‘That’s for bed. How sure are you we won’t be overheard?’
‘If our heads are on the pillow and we lie the other way, not with heads near the outside, and we keep the voices down, it should be OK.
They took care of business, the man came through and took the dishes but threw Miles a cloth and he cleaned the table.
‘So, here we are, Ms Laura.’
‘I’m not Laura.’ She looked searchingly at him, at the lack of reaction.
‘I thought there was something,’ he eventually said. ‘I wasn’t sure what.’
‘At least Laura is one of my names, my second name. My first name is … Jacqueline, Jacqui if you want. There are reasons.’
‘And your sister?’
‘She’s not my sister-sister, so to speak but a cousin, a close cousin. Her name’s sometimes Janine. There’s another cousin called Emma but she doesn’t come into the tale, she’s married and lives in Salzburg. My mother died in childbirth, my father passed away of lung cancer four years ago, I was brought up by my aunt.’
‘That’s the big secret?’
‘No. I don’t wish to burst this bubble, Miles, but I’m actually very much employed, or at least have been until now, which puts me in a quandary – best I just tell you. You may have heard of certain things happening in the world, perhaps you haven’t. The Mayor of Neuillie was odds-on to be elected and then suddenly withdrew – I withdrew him.’
‘Yes, I suggested it was best for all concerned. To be more precise, a certain gentleman knew of something he’d done which made him unfit for office but couldn’t get it to stick. I took the commission, worked my way into the mayor’s household as hired help, he became dependent, I then presented him with his choices, before disappearing – I’m good at disappearing.’
‘What if he’d not been guilty? What if this had just been a vendetta by a rich man?’
‘Oh but he was. He couldn’t be touched. I was called in, I have a certain reputation for discretion. Over my time with him, I made sure he was guilty – if I couldn’t have done that, I’d have resigned the commission and taken the loss.’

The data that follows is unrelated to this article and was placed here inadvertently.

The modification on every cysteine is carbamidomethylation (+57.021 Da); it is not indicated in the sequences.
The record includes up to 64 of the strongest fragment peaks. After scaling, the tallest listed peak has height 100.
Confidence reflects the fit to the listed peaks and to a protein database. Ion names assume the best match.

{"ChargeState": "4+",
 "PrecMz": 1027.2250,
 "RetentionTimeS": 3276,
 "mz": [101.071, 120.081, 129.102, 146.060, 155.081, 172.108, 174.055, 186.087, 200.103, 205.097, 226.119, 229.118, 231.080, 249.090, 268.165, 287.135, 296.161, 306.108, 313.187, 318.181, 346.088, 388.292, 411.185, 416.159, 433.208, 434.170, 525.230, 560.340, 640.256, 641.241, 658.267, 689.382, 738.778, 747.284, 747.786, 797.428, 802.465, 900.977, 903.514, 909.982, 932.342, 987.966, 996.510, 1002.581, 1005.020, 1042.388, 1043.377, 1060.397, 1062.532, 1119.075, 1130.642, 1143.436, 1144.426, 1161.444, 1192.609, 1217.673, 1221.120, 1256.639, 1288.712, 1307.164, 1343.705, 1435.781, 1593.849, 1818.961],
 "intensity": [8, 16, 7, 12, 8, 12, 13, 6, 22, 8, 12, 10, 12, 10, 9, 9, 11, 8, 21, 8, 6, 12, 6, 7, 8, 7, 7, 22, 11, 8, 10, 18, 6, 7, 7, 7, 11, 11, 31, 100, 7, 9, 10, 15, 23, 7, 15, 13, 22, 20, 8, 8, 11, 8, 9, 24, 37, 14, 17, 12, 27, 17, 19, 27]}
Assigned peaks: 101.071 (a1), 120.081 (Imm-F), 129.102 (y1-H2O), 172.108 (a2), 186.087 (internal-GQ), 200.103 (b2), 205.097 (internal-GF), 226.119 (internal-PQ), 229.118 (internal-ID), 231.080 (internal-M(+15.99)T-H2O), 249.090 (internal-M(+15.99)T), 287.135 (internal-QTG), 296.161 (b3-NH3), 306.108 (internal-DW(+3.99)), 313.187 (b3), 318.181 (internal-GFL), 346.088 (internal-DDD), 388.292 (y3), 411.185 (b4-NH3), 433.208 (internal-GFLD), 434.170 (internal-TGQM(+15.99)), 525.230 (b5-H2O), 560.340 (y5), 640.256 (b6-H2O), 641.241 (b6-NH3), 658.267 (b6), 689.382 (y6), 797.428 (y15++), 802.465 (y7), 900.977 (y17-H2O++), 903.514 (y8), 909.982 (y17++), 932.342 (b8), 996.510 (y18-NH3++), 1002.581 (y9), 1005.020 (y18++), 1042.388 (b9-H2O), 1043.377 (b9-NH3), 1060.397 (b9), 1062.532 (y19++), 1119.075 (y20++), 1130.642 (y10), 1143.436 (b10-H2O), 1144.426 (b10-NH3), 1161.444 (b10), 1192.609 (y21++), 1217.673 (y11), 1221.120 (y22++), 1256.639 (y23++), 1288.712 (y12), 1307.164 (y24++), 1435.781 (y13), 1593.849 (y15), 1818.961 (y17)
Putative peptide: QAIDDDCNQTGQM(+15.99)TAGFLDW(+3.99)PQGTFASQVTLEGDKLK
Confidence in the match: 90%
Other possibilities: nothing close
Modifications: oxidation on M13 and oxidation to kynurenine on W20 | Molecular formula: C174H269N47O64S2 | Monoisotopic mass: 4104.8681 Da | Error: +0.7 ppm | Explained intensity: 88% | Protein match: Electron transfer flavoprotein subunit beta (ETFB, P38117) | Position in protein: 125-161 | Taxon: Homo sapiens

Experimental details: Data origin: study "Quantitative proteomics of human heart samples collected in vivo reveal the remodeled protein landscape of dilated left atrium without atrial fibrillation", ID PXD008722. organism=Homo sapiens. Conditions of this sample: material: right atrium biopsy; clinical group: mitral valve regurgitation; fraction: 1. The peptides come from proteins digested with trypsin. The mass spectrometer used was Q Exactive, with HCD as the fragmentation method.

‘Only mayors and men in high places?’
‘No, anyone but it’s not Robin Hood work – I have a fee and not a small one, I have to be reasonably sure of his or her guilt to start with and then find the rest out on the job. Amelie works for a section in London, loosely connected to the Home Office, which is desperate to make my acquaintance. They’re apparently not averse to what I do, as my targets are often theirs and I have a better track record but a couple of times I’ve boobed, got it wrong and ruined one of their long investigations.
I had to go to ground for that. It takes a long time on a job – months to work my way in, a month to do it, then a month gone to ground. I just go back to being Laura again. They have nothing to go on.’
‘How do you cross borders?’
‘My employers are often good with documentation or lorries.’
‘I’d imagine this Scarlett Pimpernel type work gets you in, you get a taste for it.’
‘If you mean I couldn’t settle with you, yes I could. The work is exciting, as I’m playing a part and then disappearing. It’s exciting but empty too – no one like you to come back to.’
‘Were Frank and you an item or was he a job?’
‘You know his character – he was a job. Through his car business, he stumbled on a discovery and my employer wanted to know what it was. Frank touted it about, trying to find a buyer and that’s where Penny became interested. Her strength is her networking, she knows everyone, she heard about this man, knew it was about metals or design, wasn’t sure which. But the one who employed me has tabs on Penny – once the island connection with you became apparent, then it seemed time to move in on Frank.’
‘So, from the beginning, you’ve had tabs on the island and me.’
‘Yes, and on Chloe, hence I befriended her, where once she was a fellow escort. I haven’t got to the main point yet.’
‘This is where my months, even a year of sizing you up has brought me to decision time, it’s also going to tell you something about me. In plain speak, I’m making my move on you.’ She took a sip from the glass on the bedside table, then turned back. ‘You see, part of my job was to spy and I did it well.’
‘Don’t I know it.’
‘Along the way, I found this slip of paper.’ She reached into her knickers, the last remaining item of clothing on her and gave it to him. He peered at it closely in the half light:
‘The cloak is made of a block of polydimethylsiloxane, a polymer used for contact lenses and shampoos, with added nanoparticles of titanium dioxide to help it scatter light more effectively. Inside the block is a hollow metal cylinder coated with reflective acrylic paint.
That in itself didn’t tell me much but something else did.’